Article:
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Posts Tagged ‘Zinnia’

I don’t get to do many flower posts in October but we’ve had such a warm September and October that it seems like anything might be possible this year. I recently stumbled into an area where quite a large colony of chickweed still bloomed. I think it was star chickweed (Stellaria pubera) but I’m never one hundred percent sure with chickweeds. I didn’t see them when I took the photo but this example was covered with tiny black insects. Pollen eaters, I’m guessing. That they’re still busy is as much of a surprise as seeing the flowers they’re on.

Cosmos is a garden annual that is grown new from seed each year. It self-seeds readily and usually the gardener finds a few cosmos volunteers the following spring, but I’ve never known it to escape gardens until now. I found this example growing at the edge of the forest. Cosmos can be large plants; I’ve seen them reach six feet tall, but this one wasn’t even knee high. It had a single white blossom that was also very small for a cosmos plant; probably only about an inch across. Cosmos were first introduced from Mexico somewhere near 1880. They were an instant hit and have been grown in summer gardens ever since.

Silver leaved cinquefoil (Potentilla anserina) still blooms along roadsides and in waste places but the plants aren’t as robust as they were in June, so instead of fifty blossoms on a plant you might see two or three. This plant is originally from Europe and is considered invasive in some areas, but I see it only occasionally here. Its leaves are deep green on top but bright silvery white underneath, and that’s how it comes by its common name.

Even in the rain the inner light shines from purple morning glory blossoms (Ipomoea purpurea.) This morning glory is an annual that grows new from seed each year unlike the bindweeds, which are perennial. I found this example on a fence at a local restaurant.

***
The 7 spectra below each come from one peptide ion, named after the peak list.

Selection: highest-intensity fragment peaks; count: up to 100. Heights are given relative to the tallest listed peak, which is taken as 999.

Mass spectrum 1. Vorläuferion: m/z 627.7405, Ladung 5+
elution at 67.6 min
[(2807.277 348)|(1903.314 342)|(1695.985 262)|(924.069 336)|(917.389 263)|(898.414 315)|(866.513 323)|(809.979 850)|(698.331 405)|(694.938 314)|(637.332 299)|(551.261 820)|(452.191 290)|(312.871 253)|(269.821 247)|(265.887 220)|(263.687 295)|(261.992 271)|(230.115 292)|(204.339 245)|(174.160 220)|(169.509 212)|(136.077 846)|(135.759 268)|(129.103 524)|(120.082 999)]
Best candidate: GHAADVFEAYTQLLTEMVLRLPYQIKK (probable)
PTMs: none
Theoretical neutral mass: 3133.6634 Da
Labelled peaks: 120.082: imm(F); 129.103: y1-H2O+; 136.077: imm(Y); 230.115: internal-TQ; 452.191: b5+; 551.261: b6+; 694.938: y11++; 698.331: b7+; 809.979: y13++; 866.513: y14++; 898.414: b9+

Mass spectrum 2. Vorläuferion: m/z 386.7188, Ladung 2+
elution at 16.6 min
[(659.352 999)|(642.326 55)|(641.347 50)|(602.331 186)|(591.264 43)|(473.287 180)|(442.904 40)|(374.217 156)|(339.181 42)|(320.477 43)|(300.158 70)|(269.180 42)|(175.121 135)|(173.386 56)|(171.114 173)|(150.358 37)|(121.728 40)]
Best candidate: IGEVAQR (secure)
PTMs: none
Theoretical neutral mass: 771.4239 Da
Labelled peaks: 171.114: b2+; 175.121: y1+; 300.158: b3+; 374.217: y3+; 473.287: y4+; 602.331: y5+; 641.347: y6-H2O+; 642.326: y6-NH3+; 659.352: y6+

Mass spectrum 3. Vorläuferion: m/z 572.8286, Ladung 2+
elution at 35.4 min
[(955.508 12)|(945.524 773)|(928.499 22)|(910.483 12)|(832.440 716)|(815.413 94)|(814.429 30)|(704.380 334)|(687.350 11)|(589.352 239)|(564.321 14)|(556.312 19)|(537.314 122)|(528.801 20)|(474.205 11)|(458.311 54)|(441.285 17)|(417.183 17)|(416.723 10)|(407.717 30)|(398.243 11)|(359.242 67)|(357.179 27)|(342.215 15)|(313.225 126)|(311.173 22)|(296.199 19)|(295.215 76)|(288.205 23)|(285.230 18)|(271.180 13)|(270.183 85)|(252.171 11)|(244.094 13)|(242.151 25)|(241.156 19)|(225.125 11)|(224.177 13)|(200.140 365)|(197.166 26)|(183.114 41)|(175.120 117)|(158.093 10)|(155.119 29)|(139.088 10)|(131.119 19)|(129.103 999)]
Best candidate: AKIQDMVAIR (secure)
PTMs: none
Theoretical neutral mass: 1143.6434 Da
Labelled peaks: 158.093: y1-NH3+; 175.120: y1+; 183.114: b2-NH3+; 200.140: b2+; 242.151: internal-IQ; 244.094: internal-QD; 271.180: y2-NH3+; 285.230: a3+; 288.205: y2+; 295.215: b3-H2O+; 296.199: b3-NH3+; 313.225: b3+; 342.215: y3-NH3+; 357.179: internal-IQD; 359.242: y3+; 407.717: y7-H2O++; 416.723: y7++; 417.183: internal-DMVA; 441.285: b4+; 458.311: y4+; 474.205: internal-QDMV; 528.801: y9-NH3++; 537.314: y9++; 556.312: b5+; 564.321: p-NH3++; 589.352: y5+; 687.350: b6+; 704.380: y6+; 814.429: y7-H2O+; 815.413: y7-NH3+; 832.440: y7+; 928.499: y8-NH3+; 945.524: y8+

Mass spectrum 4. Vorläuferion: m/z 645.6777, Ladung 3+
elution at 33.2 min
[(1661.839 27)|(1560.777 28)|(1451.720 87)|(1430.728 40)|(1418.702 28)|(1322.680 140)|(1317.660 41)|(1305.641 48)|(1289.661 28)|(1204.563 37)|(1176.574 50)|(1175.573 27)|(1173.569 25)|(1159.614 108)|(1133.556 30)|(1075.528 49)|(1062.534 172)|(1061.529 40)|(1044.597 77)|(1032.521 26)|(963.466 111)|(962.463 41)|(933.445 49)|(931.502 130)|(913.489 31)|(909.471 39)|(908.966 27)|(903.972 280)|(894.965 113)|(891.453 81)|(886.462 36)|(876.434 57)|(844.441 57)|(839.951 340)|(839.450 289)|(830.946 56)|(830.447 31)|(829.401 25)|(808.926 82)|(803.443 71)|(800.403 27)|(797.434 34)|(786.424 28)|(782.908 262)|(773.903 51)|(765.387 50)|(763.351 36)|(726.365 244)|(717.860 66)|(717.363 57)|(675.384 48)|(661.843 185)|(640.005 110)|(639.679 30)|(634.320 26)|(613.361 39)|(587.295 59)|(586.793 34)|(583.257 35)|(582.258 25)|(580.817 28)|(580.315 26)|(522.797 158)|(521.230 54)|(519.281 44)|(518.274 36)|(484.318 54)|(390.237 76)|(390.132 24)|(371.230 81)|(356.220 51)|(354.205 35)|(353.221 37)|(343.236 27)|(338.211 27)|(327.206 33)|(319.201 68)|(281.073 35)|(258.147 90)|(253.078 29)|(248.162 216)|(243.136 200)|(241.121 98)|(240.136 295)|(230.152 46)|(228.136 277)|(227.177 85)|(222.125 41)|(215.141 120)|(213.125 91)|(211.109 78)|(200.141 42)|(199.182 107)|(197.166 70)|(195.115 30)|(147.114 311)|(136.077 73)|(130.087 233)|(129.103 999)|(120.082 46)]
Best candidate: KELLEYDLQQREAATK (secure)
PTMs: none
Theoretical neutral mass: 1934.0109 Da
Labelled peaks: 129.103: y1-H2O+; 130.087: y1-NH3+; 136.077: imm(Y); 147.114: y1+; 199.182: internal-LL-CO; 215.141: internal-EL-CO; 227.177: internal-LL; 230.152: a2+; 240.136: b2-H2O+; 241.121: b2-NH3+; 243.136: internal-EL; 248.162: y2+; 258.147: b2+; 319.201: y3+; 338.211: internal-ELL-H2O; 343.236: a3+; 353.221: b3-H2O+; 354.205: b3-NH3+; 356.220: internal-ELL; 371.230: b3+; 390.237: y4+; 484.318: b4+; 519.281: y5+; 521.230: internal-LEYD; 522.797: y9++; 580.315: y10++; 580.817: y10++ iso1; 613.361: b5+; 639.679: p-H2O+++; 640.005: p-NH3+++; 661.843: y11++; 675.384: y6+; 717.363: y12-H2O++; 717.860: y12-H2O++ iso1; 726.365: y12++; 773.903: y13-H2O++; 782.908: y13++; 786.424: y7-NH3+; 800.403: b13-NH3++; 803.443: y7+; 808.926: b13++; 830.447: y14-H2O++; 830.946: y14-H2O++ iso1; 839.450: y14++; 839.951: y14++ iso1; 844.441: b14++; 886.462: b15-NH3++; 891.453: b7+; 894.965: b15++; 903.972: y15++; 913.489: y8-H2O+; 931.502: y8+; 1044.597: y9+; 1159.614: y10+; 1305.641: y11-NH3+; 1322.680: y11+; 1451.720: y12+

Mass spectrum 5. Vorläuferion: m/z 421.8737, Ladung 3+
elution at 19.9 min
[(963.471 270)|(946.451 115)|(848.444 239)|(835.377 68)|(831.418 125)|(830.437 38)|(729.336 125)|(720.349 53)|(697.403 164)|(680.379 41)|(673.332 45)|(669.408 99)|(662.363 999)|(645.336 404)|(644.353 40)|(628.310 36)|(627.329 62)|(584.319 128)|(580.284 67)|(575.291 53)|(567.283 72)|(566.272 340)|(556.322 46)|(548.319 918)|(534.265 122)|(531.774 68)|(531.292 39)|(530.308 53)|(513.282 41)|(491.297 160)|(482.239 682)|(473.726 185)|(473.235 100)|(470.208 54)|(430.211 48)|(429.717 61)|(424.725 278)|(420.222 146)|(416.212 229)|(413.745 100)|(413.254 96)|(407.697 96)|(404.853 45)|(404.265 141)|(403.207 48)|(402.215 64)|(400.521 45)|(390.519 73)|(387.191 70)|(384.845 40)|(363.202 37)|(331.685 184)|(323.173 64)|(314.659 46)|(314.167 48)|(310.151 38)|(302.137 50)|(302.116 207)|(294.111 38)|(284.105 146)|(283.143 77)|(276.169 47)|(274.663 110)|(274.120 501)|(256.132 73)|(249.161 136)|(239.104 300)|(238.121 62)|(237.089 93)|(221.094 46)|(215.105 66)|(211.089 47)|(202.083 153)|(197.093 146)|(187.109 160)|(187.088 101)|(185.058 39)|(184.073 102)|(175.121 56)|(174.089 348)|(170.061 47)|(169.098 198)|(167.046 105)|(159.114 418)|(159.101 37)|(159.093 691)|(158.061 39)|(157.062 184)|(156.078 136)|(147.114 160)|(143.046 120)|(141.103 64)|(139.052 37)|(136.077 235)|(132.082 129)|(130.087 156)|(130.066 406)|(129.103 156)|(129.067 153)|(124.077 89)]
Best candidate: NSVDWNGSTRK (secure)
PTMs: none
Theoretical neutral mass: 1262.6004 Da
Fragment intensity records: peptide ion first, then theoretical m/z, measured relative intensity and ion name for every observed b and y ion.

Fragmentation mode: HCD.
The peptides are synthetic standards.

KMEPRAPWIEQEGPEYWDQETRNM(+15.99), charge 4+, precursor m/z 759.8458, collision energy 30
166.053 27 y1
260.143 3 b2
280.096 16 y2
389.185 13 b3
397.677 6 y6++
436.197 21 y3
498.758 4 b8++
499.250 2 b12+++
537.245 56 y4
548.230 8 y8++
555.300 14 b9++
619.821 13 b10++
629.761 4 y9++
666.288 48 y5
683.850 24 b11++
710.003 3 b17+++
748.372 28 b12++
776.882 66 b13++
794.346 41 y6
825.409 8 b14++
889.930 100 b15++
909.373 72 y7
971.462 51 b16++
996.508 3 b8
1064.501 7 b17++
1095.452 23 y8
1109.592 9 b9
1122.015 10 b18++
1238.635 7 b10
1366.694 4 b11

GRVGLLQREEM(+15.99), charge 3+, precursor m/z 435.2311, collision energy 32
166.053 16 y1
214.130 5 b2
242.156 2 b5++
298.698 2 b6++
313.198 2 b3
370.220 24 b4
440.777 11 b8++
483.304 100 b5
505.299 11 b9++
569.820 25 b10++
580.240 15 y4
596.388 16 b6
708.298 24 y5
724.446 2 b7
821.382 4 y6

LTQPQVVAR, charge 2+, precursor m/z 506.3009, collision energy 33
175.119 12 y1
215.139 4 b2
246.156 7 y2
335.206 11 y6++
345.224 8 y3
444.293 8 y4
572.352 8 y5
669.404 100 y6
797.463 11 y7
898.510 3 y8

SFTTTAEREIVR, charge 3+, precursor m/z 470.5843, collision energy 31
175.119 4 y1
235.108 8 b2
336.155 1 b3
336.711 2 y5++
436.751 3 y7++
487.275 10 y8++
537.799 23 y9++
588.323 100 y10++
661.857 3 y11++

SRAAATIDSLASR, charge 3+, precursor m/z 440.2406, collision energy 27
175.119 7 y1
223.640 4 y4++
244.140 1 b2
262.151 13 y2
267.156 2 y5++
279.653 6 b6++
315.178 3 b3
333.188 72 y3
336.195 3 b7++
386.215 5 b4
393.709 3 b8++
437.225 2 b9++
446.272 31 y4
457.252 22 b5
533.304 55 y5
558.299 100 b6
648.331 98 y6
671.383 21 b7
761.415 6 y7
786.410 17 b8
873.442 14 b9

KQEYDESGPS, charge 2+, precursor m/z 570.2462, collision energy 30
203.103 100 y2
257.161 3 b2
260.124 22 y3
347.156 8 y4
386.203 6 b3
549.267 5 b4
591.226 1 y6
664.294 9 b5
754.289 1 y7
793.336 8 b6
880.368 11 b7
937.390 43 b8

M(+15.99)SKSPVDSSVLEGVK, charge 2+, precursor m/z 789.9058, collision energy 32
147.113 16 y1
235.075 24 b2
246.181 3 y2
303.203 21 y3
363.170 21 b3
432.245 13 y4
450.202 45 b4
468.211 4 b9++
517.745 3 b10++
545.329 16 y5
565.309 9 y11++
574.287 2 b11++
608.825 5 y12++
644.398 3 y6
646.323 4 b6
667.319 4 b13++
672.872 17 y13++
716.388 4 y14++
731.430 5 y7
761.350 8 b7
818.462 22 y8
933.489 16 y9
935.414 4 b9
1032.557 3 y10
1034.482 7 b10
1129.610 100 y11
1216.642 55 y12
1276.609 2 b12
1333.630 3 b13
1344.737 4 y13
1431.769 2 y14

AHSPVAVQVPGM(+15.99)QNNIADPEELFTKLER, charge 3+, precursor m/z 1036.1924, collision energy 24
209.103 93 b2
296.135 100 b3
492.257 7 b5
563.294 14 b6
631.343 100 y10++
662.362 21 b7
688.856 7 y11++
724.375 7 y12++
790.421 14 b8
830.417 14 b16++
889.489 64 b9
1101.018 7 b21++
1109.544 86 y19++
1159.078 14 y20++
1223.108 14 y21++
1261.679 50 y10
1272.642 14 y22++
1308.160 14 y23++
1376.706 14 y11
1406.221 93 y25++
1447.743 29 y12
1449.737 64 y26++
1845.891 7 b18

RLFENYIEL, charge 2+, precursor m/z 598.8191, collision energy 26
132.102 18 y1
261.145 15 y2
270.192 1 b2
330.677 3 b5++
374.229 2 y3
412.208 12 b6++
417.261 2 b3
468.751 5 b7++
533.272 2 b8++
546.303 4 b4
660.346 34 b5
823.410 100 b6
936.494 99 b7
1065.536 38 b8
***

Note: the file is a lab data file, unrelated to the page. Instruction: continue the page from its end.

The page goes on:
I’ve never paid attention before to what happens when a purple morning glory blossom is finished, but this is what they do. It’s an amazing color change. These plants were full of seed pods so I took a couple in the hopes that it might grow here at home. It might find it too shady here in the woods, but we’ll see.

Spiderwort blossoms (Tradescantia virginiana) usually close on rainy or cloudy days so I was surprised to find an open blossom just after a rain one day. Though the sprawling plants aren’t much to look at I love the blossoms, and have since I was a very young boy. They used to grow along the railroad tracks and since I just about lived on those tracks this plant goes deep into my earliest memories. I’m always happy to see them, even though I find it hard to recommend them for a garden.

Yellow toadflax (Linaria vulgaris) has been in this country for a very long time, having been brought over as a garden flower by a Welsh Quaker in the late 1600s. It was also used medicinally at least since the 1400s and modern science has shown the plant to have diuretic and fever reducing qualities. As if that weren’t enough it’s also used as a cut flower by florists because they are so long lasting when cut. I found these examples still blooming by a cornfield and I enjoyed seeing them.